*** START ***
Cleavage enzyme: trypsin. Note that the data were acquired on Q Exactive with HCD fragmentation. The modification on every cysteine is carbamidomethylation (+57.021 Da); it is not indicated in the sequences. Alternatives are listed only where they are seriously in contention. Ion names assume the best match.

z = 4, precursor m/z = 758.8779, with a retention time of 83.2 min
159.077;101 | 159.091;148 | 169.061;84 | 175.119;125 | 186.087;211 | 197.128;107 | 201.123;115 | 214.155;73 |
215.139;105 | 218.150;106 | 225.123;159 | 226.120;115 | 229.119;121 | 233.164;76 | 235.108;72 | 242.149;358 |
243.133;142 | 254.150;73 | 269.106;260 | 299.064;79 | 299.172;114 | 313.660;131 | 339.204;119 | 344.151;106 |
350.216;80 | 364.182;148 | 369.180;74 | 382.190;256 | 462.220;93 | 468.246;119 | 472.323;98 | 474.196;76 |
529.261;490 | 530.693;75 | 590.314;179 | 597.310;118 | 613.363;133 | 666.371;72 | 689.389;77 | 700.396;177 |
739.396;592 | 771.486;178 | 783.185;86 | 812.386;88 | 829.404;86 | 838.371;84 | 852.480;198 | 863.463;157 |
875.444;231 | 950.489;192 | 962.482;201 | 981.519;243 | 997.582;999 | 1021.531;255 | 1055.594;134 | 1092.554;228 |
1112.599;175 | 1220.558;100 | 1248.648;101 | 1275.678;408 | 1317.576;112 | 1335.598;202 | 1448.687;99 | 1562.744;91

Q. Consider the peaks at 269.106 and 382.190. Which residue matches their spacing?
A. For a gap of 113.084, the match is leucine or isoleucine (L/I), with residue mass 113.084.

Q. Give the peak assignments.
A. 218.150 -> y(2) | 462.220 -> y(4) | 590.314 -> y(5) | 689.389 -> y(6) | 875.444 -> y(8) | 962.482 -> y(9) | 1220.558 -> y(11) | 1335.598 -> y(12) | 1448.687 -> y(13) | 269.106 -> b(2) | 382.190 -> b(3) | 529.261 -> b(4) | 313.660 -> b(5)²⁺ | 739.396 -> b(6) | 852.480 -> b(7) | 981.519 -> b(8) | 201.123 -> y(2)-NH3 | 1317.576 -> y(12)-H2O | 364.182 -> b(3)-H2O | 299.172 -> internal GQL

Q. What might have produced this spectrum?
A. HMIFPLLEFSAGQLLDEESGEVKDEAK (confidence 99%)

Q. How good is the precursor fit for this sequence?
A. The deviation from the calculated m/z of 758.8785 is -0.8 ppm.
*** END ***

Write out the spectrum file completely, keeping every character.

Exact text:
Cleavage enzyme: trypsin. Note that the data were acquired on Q Exactive with HCD fragmentation. The modification on every cysteine is carbamidomethylation (+57.021 Da); it is not indicated in the sequences. Alternatives are listed only where they are seriously in contention. Ion names assume the best match.

z = 4, precursor m/z = 758.8779, with a retention time of 83.2 min
159.077;101 | 159.091;148 | 169.061;84 | 175.119;125 | 186.087;211 | 197.128;107 | 201.123;115 | 214.155;73 |
215.139;105 | 218.150;106 | 225.123;159 | 226.120;115 | 229.119;121 | 233.164;76 | 235.108;72 | 242.149;358 |
243.133;142 | 254.150;73 | 269.106;260 | 299.064;79 | 299.172;114 | 313.660;131 | 339.204;119 | 344.151;106 |
350.216;80 | 364.182;148 | 369.180;74 | 382.190;256 | 462.220;93 | 468.246;119 | 472.323;98 | 474.196;76 |
529.261;490 | 530.693;75 | 590.314;179 | 597.310;118 | 613.363;133 | 666.371;72 | 689.389;77 | 700.396;177 |
739.396;592 | 771.486;178 | 783.185;86 | 812.386;88 | 829.404;86 | 838.371;84 | 852.480;198 | 863.463;157 |
875.444;231 | 950.489;192 | 962.482;201 | 981.519;243 | 997.582;999 | 1021.531;255 | 1055.594;134 | 1092.554;228 |
1112.599;175 | 1220.558;100 | 1248.648;101 | 1275.678;408 | 1317.576;112 | 1335.598;202 | 1448.687;99 | 1562.744;91

Q. Consider the peaks at 269.106 and 382.190. Which residue matches their spacing?
A. For a gap of 113.084, the match is leucine or isoleucine (L/I), with residue mass 113.084.

Q. Give the peak assignments.
A. 218.150 -> y(2) | 462.220 -> y(4) | 590.314 -> y(5) | 689.389 -> y(6) | 875.444 -> y(8) | 962.482 -> y(9) | 1220.558 -> y(11) | 1335.598 -> y(12) | 1448.687 -> y(13) | 269.106 -> b(2) | 382.190 -> b(3) | 529.261 -> b(4) | 313.660 -> b(5)²⁺ | 739.396 -> b(6) | 852.480 -> b(7) | 981.519 -> b(8) | 201.123 -> y(2)-NH3 | 1317.576 -> y(12)-H2O | 364.182 -> b(3)-H2O | 299.172 -> internal GQL

Q. What might have produced this spectrum?
A. HMIFPLLEFSAGQLLDEESGEVKDEAK (confidence 99%)

Q. How good is the precursor fit for this sequence?
A. The deviation from the calculated m/z of 758.8785 is -0.8 ppm.